2016: Fetal and Pediatric Pathology
Heiko Reutter, Alina C Hilger, Friedhelm Hildebrandt, Michael Ludwig
The acronym VATER/VACTERL association (OMIM #192350) refers to the rare non-random co-occurrence of the following component features (CFs): vertebral defects (V), anorectal malformations (A), cardiac defects (C), tracheoesophageal fistula with or without esophageal atresia (TE), renal malformations (R), and limb defects (L). According to epidemiological studies, the majority of patients with VATER/VACTERL association present with a "Renal" phenotype comprising a large spectrum of congenital renal anomalies...
November 2016: Pediatric Nephrology: Journal of the International Pediatric Nephrology Association
Christopher S Hong, Anthony C Wang, Robert H Bonow, Isaac J Abecassis, Catherine Amlie-Lefond, Richard G Ellenbogen
BACKGROUND: VACTERL association is characterized by a group of congenital malformations that tend to occur together. Rarely, concurrent cerebrovascular abnormalities have been reported. In this article, we present the first reported case of moyamoya disease in a patient with VACTERL association. CASE DESCRIPTION: The patient presented in the neonatal period with esophageal atresia with distal tracheoesophageal fistula as well as an imperforate anus. He also had a ventricular septal defect and persistent foramen ovale...
May 2016: World Neurosurgery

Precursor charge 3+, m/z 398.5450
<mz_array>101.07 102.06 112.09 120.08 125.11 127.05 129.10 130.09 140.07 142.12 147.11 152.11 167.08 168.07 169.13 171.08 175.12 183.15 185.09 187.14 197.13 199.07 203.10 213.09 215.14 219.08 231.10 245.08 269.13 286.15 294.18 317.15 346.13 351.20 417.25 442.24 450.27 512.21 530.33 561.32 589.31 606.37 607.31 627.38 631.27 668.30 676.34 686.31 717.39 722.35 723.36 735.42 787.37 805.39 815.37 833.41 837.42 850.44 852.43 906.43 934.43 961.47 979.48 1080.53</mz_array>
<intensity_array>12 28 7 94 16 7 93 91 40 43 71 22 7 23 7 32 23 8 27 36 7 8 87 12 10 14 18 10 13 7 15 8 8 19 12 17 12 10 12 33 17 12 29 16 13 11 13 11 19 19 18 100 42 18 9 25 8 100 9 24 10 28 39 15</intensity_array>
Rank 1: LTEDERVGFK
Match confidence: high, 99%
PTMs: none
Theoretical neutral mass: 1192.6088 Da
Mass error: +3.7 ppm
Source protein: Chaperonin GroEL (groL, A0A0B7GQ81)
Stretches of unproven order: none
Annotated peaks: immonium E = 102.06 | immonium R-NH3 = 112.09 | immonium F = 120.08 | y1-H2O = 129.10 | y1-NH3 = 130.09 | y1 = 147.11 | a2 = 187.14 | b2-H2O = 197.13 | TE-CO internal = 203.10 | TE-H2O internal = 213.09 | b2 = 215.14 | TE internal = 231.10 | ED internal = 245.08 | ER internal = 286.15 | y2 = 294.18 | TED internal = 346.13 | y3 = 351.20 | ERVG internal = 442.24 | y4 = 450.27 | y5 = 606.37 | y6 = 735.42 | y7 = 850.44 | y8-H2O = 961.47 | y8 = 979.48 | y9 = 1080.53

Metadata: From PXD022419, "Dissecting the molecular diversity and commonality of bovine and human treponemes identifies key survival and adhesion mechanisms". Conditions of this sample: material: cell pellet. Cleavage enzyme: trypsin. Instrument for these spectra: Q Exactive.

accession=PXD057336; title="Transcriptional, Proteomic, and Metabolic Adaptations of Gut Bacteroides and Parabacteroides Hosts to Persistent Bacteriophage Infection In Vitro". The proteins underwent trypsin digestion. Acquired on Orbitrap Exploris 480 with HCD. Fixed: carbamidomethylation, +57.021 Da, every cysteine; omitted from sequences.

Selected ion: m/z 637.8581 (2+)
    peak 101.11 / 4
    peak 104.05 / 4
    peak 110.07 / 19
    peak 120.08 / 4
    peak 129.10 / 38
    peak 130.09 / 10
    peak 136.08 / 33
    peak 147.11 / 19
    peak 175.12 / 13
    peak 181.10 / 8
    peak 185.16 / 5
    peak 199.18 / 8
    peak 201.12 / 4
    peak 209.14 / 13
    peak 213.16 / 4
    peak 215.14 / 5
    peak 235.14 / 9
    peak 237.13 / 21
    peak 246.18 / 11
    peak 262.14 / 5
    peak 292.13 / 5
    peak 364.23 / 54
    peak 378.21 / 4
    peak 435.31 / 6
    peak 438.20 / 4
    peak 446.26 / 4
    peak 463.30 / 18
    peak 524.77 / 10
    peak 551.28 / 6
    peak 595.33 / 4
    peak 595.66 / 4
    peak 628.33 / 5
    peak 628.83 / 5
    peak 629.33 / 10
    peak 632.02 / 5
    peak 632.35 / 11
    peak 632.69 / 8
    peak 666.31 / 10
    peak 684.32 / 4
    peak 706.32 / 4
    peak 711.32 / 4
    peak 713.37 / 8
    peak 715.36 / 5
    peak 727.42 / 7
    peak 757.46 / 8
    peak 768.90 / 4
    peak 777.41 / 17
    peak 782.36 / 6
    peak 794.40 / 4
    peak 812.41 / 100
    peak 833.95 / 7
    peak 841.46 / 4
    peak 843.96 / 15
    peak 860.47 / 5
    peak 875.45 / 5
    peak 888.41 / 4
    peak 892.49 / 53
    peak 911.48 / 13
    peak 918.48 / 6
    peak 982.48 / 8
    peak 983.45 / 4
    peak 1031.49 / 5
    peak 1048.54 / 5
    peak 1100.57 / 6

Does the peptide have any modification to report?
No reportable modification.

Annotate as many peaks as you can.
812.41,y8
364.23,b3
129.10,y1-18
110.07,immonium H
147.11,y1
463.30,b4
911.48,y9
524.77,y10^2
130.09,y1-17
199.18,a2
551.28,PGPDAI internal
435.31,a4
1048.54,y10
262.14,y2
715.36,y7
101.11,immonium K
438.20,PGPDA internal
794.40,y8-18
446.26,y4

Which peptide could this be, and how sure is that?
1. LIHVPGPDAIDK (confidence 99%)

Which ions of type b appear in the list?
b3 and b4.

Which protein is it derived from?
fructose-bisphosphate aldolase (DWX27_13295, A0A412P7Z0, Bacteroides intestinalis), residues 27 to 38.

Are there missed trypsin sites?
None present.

Barbara Mikat, Claudia Roll, Detlev Schindler, Ulrich Gembruch, Iris Klempert, Karin Buiting, Nuria C Bramswig, Dagmar Wieczorek
No abstract text is available yet for this article.
April 2016: Clinical Dysmorphology
Mudassir Hussain, Shah Muhammad, Muhammad Arsalan Khan, Muhammad Manzoor
Imperforate anus is a rare anomaly associated with defects commonly referred to as vertebral defects, anal atresia, cardiac defects, tracheo-oesophageal fistula, renal anomalies and limb abnormalities (VACTERL). With modern surgical procedures the overall outcome is excellent. Permanent colostomy which is required in some cases of this disease can result in some rare complications such as enteroliths formation, as illustrated in the case we are presenting here related to a 28-year-old male who reported at urology emergency with features of urinary and acute large bowel obstruction...
December 2015: JPMA. the Journal of the Pakistan Medical Association
Jamie K Overbey, Alexander A Kon
BACKGROUND: In 2007, an update was released to the pediatric and neonatal septic shock guidelines, which emphasized early use of therapies, specifically, first-hour fluid resuscitation and inotrope therapy. This has led to increased use of intraosseous (IO) access as a source of vascular access. Previously, IO access could be obtained only via a manual IO placement. New semi-automatic devices, such as EZ-IO(®) (Vidacare, Shavano Park, TX), allow for safer and quicker IO access. Data support the use of semi-automatic devices during the acute resuscitation period...
January 2016: Journal of Emergency Medicine